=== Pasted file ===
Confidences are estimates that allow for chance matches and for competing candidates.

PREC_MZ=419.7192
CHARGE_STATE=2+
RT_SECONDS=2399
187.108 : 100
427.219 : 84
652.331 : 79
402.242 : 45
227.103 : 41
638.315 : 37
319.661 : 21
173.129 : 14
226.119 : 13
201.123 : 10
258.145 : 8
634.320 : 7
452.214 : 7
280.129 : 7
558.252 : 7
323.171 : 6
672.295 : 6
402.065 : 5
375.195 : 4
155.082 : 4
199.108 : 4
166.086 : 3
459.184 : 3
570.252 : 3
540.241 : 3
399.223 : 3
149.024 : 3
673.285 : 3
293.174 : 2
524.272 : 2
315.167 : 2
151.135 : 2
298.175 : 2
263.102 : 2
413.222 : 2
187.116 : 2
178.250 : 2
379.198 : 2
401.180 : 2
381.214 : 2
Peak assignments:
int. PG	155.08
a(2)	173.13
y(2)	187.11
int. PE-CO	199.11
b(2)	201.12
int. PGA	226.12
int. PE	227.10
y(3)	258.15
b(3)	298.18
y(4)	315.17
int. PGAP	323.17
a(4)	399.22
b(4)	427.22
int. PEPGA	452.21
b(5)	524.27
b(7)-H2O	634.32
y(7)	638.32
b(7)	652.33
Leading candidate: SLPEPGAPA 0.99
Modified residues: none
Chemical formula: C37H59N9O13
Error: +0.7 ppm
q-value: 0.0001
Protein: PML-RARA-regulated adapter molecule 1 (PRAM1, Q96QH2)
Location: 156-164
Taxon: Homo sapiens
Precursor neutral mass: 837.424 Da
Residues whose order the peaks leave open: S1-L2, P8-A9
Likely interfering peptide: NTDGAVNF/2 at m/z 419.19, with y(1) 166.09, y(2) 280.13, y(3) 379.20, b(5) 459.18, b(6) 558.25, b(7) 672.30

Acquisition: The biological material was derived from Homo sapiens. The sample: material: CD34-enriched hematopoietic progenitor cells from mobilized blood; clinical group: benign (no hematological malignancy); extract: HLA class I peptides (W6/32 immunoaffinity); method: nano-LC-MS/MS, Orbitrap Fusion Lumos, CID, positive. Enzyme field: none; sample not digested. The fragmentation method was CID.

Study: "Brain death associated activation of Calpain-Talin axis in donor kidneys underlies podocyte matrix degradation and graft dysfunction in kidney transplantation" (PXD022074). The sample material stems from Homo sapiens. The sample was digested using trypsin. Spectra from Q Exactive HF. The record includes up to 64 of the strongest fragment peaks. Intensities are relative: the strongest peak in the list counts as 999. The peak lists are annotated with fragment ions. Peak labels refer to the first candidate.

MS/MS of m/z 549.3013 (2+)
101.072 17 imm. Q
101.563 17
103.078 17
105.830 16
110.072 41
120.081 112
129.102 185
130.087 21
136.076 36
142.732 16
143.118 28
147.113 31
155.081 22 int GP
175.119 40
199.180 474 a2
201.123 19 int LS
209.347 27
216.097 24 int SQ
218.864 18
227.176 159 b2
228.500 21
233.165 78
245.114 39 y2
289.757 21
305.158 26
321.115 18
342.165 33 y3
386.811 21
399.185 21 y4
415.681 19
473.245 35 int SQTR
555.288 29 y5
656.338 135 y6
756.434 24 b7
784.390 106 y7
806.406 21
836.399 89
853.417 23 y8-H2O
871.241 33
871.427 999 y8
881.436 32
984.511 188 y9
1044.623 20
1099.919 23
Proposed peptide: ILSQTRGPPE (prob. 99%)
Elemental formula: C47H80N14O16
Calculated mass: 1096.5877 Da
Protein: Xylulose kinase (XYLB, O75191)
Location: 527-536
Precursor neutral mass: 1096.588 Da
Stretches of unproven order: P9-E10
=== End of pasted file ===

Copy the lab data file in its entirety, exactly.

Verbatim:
Confidences are estimates that allow for chance matches and for competing candidates.

PREC_MZ=419.7192
CHARGE_STATE=2+
RT_SECONDS=2399
187.108 : 100
427.219 : 84
652.331 : 79
402.242 : 45
227.103 : 41
638.315 : 37
319.661 : 21
173.129 : 14
226.119 : 13
201.123 : 10
258.145 : 8
634.320 : 7
452.214 : 7
280.129 : 7
558.252 : 7
323.171 : 6
672.295 : 6
402.065 : 5
375.195 : 4
155.082 : 4
199.108 : 4
166.086 : 3
459.184 : 3
570.252 : 3
540.241 : 3
399.223 : 3
149.024 : 3
673.285 : 3
293.174 : 2
524.272 : 2
315.167 : 2
151.135 : 2
298.175 : 2
263.102 : 2
413.222 : 2
187.116 : 2
178.250 : 2
379.198 : 2
401.180 : 2
381.214 : 2
Peak assignments:
int. PG	155.08
a(2)	173.13
y(2)	187.11
int. PE-CO	199.11
b(2)	201.12
int. PGA	226.12
int. PE	227.10
y(3)	258.15
b(3)	298.18
y(4)	315.17
int. PGAP	323.17
a(4)	399.22
b(4)	427.22
int. PEPGA	452.21
b(5)	524.27
b(7)-H2O	634.32
y(7)	638.32
b(7)	652.33
Leading candidate: SLPEPGAPA 0.99
Modified residues: none
Chemical formula: C37H59N9O13
Error: +0.7 ppm
q-value: 0.0001
Protein: PML-RARA-regulated adapter molecule 1 (PRAM1, Q96QH2)
Location: 156-164
Taxon: Homo sapiens
Precursor neutral mass: 837.424 Da
Residues whose order the peaks leave open: S1-L2, P8-A9
Likely interfering peptide: NTDGAVNF/2 at m/z 419.19, with y(1) 166.09, y(2) 280.13, y(3) 379.20, b(5) 459.18, b(6) 558.25, b(7) 672.30

Acquisition: The biological material was derived from Homo sapiens. The sample: material: CD34-enriched hematopoietic progenitor cells from mobilized blood; clinical group: benign (no hematological malignancy); extract: HLA class I peptides (W6/32 immunoaffinity); method: nano-LC-MS/MS, Orbitrap Fusion Lumos, CID, positive. Enzyme field: none; sample not digested. The fragmentation method was CID.

Study: "Brain death associated activation of Calpain-Talin axis in donor kidneys underlies podocyte matrix degradation and graft dysfunction in kidney transplantation" (PXD022074). The sample material stems from Homo sapiens. The sample was digested using trypsin. Spectra from Q Exactive HF. The record includes up to 64 of the strongest fragment peaks. Intensities are relative: the strongest peak in the list counts as 999. The peak lists are annotated with fragment ions. Peak labels refer to the first candidate.

MS/MS of m/z 549.3013 (2+)
101.072 17 imm. Q
101.563 17
103.078 17
105.830 16
110.072 41
120.081 112
129.102 185
130.087 21
136.076 36
142.732 16
143.118 28
147.113 31
155.081 22 int GP
175.119 40
199.180 474 a2
201.123 19 int LS
209.347 27
216.097 24 int SQ
218.864 18
227.176 159 b2
228.500 21
233.165 78
245.114 39 y2
289.757 21
305.158 26
321.115 18
342.165 33 y3
386.811 21
399.185 21 y4
415.681 19
473.245 35 int SQTR
555.288 29 y5
656.338 135 y6
756.434 24 b7
784.390 106 y7
806.406 21
836.399 89
853.417 23 y8-H2O
871.241 33
871.427 999 y8
881.436 32
984.511 188 y9
1044.623 20
1099.919 23
Proposed peptide: ILSQTRGPPE (prob. 99%)
Elemental formula: C47H80N14O16
Calculated mass: 1096.5877 Da
Protein: Xylulose kinase (XYLB, O75191)
Location: 527-536
Precursor neutral mass: 1096.588 Da
Stretches of unproven order: P9-E10